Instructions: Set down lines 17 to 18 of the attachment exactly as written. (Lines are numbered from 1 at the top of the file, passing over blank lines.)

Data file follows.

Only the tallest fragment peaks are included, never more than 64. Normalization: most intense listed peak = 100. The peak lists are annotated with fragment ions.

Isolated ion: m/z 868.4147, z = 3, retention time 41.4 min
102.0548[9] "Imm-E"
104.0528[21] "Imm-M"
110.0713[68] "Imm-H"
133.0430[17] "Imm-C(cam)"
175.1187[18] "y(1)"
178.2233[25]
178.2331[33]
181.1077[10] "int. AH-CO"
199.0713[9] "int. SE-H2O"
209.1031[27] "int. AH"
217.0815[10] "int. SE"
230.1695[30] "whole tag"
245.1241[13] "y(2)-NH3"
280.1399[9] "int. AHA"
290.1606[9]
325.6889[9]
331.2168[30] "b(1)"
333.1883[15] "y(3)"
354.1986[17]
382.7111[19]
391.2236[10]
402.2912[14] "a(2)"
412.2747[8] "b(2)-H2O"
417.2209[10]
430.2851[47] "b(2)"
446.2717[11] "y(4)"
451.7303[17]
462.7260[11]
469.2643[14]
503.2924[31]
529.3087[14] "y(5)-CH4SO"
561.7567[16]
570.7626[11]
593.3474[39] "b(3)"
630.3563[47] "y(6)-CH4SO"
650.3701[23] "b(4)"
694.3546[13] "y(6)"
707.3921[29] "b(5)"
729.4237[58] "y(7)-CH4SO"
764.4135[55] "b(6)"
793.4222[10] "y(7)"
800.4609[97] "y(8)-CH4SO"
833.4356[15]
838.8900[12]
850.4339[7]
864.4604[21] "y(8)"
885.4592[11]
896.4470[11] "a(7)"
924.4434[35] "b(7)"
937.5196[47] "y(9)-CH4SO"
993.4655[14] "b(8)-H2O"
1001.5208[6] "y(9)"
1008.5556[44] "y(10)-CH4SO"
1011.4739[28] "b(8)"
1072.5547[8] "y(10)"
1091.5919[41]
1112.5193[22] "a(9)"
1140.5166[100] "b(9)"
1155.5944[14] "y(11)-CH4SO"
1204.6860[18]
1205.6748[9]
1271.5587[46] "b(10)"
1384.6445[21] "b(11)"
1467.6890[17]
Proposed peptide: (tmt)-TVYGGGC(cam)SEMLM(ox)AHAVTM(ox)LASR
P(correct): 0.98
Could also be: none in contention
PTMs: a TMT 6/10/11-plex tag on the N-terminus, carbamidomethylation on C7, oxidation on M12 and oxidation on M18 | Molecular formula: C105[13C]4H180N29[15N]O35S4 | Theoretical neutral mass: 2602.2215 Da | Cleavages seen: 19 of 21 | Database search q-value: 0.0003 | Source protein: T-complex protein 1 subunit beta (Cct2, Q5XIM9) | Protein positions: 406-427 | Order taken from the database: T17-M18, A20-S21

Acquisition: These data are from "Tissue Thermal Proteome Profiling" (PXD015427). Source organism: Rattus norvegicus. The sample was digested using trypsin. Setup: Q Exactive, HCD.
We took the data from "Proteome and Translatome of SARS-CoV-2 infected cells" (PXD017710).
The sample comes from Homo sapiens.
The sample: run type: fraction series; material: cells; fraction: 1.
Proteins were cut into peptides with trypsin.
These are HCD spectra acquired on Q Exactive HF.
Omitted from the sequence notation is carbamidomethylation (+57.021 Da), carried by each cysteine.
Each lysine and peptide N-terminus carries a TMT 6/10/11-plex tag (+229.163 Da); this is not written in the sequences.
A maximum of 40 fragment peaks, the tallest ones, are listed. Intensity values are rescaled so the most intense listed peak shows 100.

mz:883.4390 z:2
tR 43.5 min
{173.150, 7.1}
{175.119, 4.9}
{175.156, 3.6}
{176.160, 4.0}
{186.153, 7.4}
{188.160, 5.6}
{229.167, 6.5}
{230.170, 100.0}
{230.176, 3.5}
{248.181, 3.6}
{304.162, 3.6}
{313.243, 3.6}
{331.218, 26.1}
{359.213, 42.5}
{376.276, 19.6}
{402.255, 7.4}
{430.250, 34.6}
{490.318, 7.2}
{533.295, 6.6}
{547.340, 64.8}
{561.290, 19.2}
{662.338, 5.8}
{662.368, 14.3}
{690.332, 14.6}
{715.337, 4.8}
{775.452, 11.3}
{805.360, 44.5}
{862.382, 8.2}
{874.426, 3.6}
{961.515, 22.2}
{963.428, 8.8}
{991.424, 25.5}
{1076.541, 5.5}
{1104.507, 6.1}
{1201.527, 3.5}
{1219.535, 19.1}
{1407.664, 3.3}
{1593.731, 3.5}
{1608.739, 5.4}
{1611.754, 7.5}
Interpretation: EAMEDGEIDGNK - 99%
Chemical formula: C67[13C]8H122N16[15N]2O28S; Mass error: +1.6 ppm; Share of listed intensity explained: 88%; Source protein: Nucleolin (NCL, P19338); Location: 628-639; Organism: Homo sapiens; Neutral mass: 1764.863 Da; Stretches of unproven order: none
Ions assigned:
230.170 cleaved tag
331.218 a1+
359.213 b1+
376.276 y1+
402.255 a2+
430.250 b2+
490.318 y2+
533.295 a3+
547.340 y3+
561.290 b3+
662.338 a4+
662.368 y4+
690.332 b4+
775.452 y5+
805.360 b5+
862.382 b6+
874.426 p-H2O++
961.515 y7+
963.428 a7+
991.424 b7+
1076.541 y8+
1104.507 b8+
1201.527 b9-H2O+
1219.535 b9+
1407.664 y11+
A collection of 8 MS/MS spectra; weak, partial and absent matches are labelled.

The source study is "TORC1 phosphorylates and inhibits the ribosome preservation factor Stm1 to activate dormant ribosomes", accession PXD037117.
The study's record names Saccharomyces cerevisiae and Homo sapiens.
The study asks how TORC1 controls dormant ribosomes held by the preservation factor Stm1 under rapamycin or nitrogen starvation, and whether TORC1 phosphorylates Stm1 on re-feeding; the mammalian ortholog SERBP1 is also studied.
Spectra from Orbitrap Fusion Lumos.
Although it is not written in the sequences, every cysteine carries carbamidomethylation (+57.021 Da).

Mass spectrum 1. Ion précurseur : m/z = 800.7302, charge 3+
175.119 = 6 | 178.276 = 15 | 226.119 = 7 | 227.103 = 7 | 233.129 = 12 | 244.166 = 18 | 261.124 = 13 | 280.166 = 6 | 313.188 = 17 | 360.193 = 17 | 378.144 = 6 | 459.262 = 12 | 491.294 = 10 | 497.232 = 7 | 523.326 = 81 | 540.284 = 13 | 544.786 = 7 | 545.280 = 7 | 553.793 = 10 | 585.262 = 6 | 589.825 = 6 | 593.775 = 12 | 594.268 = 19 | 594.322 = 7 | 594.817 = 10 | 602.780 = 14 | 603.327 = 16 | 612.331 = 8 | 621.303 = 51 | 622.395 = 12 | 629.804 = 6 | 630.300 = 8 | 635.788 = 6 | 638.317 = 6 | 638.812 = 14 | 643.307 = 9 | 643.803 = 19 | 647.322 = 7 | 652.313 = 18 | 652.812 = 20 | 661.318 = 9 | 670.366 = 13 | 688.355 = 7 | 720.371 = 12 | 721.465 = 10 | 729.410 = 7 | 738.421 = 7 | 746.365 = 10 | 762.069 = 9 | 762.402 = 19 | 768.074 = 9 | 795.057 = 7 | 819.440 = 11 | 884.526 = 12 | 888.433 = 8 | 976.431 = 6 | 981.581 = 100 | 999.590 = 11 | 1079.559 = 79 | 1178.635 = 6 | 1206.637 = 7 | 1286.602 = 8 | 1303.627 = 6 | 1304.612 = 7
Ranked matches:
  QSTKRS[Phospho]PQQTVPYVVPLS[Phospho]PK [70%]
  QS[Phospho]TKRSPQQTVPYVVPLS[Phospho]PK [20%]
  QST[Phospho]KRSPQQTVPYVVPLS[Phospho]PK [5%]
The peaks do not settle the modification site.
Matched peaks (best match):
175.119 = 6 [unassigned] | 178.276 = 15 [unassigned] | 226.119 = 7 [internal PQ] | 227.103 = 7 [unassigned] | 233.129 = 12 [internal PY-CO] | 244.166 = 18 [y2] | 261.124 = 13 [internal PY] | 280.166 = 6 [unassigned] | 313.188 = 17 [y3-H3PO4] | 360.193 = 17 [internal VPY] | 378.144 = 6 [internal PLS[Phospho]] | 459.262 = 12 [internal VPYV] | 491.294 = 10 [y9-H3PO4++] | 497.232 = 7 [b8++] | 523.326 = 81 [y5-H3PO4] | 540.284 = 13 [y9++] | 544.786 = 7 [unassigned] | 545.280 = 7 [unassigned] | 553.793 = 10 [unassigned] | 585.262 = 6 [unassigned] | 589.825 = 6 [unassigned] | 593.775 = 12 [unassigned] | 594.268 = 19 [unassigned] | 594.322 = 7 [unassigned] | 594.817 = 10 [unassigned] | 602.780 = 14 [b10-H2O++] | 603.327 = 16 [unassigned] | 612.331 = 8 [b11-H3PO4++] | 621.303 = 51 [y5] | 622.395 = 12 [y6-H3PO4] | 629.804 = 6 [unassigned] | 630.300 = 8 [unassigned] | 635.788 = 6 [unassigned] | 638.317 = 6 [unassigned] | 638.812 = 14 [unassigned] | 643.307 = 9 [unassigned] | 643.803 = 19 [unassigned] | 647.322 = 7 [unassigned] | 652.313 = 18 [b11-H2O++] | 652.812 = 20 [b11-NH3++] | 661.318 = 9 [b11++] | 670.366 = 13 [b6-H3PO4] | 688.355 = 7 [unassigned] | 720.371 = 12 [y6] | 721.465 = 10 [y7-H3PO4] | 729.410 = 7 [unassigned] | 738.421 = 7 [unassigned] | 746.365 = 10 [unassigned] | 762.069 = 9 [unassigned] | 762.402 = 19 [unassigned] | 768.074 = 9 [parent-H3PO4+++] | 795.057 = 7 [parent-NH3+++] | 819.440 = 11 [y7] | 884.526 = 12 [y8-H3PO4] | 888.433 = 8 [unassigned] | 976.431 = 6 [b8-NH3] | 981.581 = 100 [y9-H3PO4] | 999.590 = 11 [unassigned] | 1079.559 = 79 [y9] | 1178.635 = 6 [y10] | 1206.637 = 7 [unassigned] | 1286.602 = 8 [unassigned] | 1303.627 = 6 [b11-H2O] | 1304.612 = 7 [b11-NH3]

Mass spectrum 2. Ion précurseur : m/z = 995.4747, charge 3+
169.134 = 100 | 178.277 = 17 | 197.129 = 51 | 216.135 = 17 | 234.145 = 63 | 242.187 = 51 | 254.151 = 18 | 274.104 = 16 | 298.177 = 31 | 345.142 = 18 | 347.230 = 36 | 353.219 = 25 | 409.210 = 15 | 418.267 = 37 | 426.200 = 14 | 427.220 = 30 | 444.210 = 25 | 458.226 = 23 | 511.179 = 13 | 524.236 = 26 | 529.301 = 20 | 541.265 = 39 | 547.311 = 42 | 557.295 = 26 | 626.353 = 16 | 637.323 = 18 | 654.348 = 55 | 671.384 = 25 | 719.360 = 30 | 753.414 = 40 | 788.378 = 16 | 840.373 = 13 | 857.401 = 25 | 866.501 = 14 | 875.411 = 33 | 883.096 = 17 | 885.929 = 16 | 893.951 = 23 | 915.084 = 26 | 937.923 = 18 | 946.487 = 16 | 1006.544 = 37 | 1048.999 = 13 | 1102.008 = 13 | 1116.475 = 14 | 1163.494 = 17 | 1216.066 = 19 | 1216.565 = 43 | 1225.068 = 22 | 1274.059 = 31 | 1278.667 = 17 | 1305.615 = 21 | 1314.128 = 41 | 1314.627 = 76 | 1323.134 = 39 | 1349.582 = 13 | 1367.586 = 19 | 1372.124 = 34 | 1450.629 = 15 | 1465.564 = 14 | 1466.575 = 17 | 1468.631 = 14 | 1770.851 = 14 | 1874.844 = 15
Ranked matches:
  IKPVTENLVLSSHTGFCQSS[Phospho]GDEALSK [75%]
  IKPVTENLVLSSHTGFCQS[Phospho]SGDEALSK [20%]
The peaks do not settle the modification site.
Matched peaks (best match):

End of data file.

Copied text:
290.1606[9]
325.6889[9]